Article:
Monday, March 19, 2007


I've been thinking a lot about identity recently, how it's formed, what it's made of. It seems that one's identity is a patchwork of self-assessment, societal labels, and scientific jargon. It all comes together to describe a person, but one's identity is never really who they are. They are more, much more than a bundle of ideas and words. Who I am is more than a demographic and a statistic.

But this does not mean that the labels that make up our identities are without value. Knowing how I am defined -- by myself and by others -- could be very useful for discovering who I am, why you am who I am, and how I got that way. Thus, I have tried to map out my identity along some major categories:

Category Identity Evidence Comments
sex male unambiguous male genitalia, male hormones, and masculine body/facial structure By “unambiguous” I mean readily identifiable and of adequate proportion and reasonable placement. And no, I don’t want to hear any dissenting opinions.
gender man view men as equals and opponents, objectify women, strive for self-reliance, am prone to violence, suppress emotional responses, prefer to communicate in terms of logical reasoning, view sex as power This one was a hard one, and I’m not sure I completely got it. Gender, as I’ve tried to define it here, is a construct of society. I tried to ask myself what traits I posses, positive or negative, that identify someone as a “man” in modern American.
sexual orientation non-deviant heterosexual perform sexual acts solely with and desire only opposite-sex sex partners I added the "non-deviant" with some reservations. By "deviant" I do not mean to say that what others may choose to do is bad or wrong. "Non-deviant," in this case, is a reference to the fact that I do not participate in any non-heterosexual activities. There are some people who engage in some homosexual acts, but are predominantly (morally, mentally, physically, or whatever the cause) heterosexual -- these I would consider to be "deviant" heterosexuals. Likewise, there are those who are homosexual who may, for whatever reason, perform heterosexual acts: deviant homosexuals. I'm not sure what the middle ground would be.
sexuality straight am uncomfortable with personal physical intimacy with same-sex/gender, refuse same-sex/gender sexual advances, approach only opposite sex/gender for sexual acts This differs from "sexual orientation," in my mind, in that "sexual orientation" is what a person desires and "sexuality" is what a person actually practices.
race Caucasian am descended solely from European Caucasians This is true as far as I know.
heritage white was brought up in a light-skinned family that claimed no inter-racial ancestors, think of people as white unless otherwise noted as "black," "Asian," etc. I had trouble with this one. My evidence seems forced.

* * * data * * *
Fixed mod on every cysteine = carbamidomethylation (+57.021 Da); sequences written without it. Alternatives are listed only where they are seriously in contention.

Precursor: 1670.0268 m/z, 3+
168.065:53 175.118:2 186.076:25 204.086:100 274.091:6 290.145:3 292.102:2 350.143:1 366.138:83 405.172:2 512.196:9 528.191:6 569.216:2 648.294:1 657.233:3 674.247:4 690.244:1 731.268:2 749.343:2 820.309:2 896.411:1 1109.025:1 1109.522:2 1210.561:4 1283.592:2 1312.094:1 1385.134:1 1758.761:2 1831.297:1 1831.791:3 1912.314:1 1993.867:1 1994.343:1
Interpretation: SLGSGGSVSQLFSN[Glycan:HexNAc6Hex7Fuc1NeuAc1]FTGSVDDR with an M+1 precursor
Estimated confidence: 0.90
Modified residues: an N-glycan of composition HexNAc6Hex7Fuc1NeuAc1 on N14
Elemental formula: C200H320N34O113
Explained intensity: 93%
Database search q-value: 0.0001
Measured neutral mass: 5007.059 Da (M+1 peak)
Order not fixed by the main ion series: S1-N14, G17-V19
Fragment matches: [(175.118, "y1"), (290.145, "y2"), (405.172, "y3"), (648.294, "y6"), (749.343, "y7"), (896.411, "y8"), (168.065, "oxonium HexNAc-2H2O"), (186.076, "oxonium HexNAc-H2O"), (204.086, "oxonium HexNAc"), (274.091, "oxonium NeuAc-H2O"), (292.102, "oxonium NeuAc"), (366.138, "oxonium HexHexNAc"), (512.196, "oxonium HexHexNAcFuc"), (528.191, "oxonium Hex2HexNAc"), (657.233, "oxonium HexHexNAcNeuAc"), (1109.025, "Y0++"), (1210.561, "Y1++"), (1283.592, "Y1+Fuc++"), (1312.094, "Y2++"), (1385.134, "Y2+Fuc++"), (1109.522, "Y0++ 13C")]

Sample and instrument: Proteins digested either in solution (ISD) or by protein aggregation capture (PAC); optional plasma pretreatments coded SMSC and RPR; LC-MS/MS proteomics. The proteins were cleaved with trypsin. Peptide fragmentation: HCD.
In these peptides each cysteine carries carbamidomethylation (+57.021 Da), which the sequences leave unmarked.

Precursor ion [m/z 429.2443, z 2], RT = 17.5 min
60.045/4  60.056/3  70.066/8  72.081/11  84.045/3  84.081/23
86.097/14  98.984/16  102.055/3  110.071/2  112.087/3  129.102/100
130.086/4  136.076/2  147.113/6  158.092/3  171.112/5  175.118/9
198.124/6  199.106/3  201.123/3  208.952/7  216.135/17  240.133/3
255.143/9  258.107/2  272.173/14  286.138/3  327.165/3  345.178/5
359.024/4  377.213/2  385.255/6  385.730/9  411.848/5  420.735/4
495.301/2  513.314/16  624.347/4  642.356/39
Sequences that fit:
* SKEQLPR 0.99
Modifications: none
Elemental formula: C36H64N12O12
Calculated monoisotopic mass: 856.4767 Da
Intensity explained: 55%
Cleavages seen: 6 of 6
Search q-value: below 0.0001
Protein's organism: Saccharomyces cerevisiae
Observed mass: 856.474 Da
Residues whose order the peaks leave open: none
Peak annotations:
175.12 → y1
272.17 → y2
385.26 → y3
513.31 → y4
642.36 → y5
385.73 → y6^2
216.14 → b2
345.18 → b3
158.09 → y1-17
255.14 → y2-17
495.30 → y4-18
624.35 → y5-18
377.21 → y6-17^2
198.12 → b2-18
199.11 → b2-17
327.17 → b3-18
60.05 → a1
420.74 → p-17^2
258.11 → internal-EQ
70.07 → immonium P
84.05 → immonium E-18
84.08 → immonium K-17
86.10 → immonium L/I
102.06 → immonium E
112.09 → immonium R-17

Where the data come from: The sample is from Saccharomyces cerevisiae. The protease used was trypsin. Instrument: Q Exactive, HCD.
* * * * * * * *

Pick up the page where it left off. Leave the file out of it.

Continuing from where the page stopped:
class status middle-class had my essential needs taken care of (and them some) while growing up, have a sustainable sustainable lifestyle, do not have an overwhelming amount of debt, have a post-high school education Although I don't know exactly what demarcates the different classes, I think it's fairly easy to identify them.
religion non-affiliated do not attend any religious service, do not appreciate circular logic and self-aggrandizement often associated with religion I almost wrote "post-Christian" for this one. By this I would have meant that I still appreciate the mythology and literature of Christianity, but do not necessarily believe that any of it is true or particularly relevant to my or any other modern life.
spiritual belief agnostic believe that there is some purpose to my life and human life in general, do not know or particularly care to know the source or scope of this purpose "Agnostic" means "without knowing." For me, agnosticism is not only not knowing what greater power may or may not exist, but also being content in not knowing. Atheism is too adamant for my tastes.
political party affiliation Libertarian oppose the recent fusing of Republican party with the religious right, find many Democratic viewpoints too socialistic, oppose overreaching government involvement in my personal and business life and the lives of others I've never voted Libertarian, nor am I registered. I would have very recently aligned myself with the Democratic party, but some recent political reading has led me to realize that I would like our nation to pursue the tenets of the Libertarian party platform: less government, more personal responsibility.
political ideology conservative believe that government money should be collected in equal shares and should only be spent on services that benefit or can be enjoyed by every citizen, would prefer less government to the point of anarchy rather than more government to the point of socialism I recently told someone, much to their chagrin, that I am more closely an Anarchist than an espouser of a republic or a democracy. If a representative government is equally likely to slide into either an all-governing socialism or free-for-all anarchy, I'll choose anarchy.

1 comment:

  1. You should check out some of the newer findings in the field of cognitive science---especially in the interdiciplinary borders of cognitive criticism. Lots of cool ideas about the invisible process that we don't often recognize when we "percieve" things. Wordsworth and memory, in regards to "self" construction and ideas pop up alot.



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